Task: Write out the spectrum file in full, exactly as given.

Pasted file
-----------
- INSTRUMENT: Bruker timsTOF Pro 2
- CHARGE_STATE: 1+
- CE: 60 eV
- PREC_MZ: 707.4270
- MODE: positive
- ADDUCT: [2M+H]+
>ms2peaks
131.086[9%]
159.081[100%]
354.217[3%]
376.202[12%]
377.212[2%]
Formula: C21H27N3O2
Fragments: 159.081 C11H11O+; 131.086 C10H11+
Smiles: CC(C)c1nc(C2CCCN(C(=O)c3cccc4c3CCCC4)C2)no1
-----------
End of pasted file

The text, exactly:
- INSTRUMENT: Bruker timsTOF Pro 2
- CHARGE_STATE: 1+
- CE: 60 eV
- PREC_MZ: 707.4270
- MODE: positive
- ADDUCT: [2M+H]+
>ms2peaks
131.086[9%]
159.081[100%]
354.217[3%]
376.202[12%]
377.212[2%]
Formula: C21H27N3O2
Fragments: 159.081 C11H11O+; 131.086 C10H11+
Smiles: CC(C)c1nc(C2CCCN(C(=O)c3cccc4c3CCCC4)C2)no1